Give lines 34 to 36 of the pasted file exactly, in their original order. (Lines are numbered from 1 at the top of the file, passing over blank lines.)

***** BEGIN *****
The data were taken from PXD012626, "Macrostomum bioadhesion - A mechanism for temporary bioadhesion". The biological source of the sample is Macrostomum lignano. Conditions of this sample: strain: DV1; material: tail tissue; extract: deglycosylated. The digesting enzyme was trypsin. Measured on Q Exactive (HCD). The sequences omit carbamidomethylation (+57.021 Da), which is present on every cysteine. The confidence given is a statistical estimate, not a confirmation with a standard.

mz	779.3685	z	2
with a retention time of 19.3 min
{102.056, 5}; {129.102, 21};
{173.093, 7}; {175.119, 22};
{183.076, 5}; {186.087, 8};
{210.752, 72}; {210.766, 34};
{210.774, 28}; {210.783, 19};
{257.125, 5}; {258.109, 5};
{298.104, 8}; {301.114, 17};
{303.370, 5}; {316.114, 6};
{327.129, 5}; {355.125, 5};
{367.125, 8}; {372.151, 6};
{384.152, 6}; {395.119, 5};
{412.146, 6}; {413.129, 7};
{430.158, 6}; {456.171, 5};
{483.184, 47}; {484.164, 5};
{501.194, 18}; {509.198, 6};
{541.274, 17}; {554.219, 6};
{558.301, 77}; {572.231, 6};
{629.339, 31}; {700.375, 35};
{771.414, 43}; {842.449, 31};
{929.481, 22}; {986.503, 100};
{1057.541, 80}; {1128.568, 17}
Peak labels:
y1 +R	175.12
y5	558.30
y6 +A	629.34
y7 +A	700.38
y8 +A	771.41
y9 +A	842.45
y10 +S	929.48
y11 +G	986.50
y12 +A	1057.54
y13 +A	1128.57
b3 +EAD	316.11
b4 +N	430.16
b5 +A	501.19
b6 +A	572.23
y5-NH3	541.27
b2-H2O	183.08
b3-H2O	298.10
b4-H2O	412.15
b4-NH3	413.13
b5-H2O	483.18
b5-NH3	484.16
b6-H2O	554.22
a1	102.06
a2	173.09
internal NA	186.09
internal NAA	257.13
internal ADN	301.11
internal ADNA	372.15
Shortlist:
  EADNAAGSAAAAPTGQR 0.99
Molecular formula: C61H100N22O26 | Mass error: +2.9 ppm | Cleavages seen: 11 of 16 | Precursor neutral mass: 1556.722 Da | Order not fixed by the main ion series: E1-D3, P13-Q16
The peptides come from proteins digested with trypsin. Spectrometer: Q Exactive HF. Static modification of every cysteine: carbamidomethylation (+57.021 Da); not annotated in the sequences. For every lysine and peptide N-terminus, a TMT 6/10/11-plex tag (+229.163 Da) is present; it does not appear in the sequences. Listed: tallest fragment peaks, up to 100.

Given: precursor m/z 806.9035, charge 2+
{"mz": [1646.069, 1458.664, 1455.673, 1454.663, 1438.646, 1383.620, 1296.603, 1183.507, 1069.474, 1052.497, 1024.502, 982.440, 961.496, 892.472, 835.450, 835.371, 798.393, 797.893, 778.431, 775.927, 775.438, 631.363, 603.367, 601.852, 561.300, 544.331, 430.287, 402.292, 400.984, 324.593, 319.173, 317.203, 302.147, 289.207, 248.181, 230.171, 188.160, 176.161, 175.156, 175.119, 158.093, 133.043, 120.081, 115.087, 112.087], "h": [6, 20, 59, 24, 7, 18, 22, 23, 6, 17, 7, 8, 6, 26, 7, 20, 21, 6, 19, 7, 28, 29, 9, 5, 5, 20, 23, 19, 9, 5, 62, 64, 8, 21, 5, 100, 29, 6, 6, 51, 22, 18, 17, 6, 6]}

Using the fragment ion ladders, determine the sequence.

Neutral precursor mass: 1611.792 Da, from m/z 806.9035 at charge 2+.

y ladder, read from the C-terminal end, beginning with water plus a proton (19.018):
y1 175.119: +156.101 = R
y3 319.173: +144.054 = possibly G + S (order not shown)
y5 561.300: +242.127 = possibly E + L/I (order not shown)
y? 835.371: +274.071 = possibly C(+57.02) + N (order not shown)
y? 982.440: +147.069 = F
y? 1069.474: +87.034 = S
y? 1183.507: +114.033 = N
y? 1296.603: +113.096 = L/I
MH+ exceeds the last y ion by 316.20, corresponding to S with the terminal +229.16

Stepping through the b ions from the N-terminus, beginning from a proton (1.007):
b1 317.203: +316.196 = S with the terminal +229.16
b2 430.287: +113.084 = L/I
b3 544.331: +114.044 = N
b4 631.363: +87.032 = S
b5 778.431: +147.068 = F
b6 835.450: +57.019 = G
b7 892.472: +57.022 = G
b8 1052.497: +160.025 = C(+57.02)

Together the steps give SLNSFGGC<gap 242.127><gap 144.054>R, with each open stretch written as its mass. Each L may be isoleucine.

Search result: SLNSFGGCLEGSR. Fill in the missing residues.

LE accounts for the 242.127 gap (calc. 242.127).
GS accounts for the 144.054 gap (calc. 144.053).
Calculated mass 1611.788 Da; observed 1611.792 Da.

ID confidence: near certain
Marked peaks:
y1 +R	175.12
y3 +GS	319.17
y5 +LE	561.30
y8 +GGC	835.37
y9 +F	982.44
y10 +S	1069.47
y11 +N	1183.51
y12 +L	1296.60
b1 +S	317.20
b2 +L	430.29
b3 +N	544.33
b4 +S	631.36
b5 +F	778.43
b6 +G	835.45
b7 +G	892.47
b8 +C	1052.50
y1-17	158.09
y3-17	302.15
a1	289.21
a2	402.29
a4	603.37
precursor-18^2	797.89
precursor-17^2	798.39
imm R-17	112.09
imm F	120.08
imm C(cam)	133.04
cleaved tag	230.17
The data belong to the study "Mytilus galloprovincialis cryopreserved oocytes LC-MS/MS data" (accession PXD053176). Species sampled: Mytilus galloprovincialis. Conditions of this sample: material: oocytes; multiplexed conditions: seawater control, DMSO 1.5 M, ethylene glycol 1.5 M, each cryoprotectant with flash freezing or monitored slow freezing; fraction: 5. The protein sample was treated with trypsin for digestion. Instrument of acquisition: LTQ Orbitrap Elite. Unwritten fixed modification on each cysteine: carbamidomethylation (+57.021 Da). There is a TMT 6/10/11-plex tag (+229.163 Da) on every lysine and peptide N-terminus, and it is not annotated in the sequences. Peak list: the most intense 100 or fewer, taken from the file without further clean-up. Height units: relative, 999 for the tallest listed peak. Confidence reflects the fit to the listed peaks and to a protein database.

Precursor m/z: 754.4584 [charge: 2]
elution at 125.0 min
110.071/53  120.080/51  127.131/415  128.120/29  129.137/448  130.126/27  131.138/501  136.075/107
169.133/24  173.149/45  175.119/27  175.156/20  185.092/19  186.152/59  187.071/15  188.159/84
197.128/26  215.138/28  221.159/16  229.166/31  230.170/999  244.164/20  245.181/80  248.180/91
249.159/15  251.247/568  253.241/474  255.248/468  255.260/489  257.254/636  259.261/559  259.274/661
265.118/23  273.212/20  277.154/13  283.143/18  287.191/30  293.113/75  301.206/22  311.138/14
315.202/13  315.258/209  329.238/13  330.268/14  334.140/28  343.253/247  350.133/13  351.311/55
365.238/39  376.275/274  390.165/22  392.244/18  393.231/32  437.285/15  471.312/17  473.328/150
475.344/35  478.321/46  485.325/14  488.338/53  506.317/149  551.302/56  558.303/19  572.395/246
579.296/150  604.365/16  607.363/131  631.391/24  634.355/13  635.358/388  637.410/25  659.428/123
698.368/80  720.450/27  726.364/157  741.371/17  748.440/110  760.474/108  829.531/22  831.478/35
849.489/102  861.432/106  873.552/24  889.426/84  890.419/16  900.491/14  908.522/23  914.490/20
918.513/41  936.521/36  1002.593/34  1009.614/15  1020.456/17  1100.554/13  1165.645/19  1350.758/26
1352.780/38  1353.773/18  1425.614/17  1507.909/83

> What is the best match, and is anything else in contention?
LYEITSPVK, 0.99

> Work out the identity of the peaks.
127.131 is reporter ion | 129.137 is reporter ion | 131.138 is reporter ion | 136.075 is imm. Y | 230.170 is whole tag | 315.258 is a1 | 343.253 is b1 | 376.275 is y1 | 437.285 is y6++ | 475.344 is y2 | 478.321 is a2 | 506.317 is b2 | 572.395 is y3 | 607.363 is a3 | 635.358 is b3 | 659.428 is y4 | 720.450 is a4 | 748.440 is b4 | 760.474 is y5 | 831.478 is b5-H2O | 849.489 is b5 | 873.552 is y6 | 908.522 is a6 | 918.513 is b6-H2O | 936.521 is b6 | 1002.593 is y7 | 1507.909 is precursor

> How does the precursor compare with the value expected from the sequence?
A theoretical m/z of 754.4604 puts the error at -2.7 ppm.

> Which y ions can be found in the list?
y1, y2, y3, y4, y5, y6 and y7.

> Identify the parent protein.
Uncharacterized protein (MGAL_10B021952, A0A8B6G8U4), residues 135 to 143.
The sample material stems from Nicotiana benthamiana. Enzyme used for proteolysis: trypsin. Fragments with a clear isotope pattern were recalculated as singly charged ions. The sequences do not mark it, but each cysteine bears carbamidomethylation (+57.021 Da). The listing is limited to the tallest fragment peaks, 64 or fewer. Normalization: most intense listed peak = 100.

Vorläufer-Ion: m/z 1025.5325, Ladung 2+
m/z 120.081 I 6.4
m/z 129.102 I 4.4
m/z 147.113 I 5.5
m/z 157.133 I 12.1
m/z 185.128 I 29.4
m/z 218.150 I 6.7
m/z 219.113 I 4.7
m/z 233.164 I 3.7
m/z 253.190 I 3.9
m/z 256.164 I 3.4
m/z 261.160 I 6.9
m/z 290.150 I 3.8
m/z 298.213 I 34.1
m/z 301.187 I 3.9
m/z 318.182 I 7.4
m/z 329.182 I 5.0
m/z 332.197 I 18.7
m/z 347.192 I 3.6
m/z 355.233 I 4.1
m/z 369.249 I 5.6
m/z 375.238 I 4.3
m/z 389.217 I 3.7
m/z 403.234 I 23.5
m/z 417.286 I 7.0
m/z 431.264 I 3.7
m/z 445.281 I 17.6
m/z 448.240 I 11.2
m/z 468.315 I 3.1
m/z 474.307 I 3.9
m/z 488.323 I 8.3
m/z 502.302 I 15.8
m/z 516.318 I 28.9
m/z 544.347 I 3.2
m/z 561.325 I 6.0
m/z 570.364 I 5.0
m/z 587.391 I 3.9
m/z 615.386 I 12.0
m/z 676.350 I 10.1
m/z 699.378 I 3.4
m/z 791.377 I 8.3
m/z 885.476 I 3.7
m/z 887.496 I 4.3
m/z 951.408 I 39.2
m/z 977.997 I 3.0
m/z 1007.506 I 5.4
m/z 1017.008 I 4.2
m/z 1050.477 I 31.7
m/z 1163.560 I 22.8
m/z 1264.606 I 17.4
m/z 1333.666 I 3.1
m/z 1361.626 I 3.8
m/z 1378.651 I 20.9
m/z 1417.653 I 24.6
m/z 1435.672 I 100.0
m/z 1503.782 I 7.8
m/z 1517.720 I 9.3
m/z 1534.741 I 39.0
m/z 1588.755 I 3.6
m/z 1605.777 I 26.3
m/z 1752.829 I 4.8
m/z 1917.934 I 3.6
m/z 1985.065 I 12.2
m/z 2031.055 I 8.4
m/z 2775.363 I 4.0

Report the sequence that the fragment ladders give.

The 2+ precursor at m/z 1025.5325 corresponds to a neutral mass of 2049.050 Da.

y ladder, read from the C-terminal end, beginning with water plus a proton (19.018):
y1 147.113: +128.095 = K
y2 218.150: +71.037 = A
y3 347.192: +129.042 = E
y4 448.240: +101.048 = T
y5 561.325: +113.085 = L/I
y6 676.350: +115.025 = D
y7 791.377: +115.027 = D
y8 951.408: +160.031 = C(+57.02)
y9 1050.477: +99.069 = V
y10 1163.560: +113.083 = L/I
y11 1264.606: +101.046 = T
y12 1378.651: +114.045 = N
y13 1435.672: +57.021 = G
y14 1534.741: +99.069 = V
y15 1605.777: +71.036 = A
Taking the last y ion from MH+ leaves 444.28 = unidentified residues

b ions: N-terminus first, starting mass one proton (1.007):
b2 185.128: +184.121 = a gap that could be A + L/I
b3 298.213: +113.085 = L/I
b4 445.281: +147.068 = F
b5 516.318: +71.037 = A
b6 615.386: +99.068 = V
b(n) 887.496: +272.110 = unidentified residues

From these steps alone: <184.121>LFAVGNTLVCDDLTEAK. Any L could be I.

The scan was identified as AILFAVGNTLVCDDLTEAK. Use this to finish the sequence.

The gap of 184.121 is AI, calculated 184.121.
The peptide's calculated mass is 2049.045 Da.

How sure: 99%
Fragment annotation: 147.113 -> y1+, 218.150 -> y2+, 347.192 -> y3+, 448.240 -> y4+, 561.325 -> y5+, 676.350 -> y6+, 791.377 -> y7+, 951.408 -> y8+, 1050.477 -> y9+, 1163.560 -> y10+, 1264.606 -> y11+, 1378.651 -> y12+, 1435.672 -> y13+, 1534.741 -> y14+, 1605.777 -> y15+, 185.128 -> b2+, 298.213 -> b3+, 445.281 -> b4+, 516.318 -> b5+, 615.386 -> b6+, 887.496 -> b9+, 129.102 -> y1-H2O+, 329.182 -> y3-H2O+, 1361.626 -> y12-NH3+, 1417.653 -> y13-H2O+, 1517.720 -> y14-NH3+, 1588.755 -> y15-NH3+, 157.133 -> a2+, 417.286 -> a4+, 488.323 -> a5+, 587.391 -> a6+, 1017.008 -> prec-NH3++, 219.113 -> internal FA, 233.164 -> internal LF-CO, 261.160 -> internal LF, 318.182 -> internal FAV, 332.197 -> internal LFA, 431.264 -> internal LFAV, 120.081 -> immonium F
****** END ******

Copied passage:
y12 +A	1057.54
y13 +A	1128.57
b3 +EAD	316.11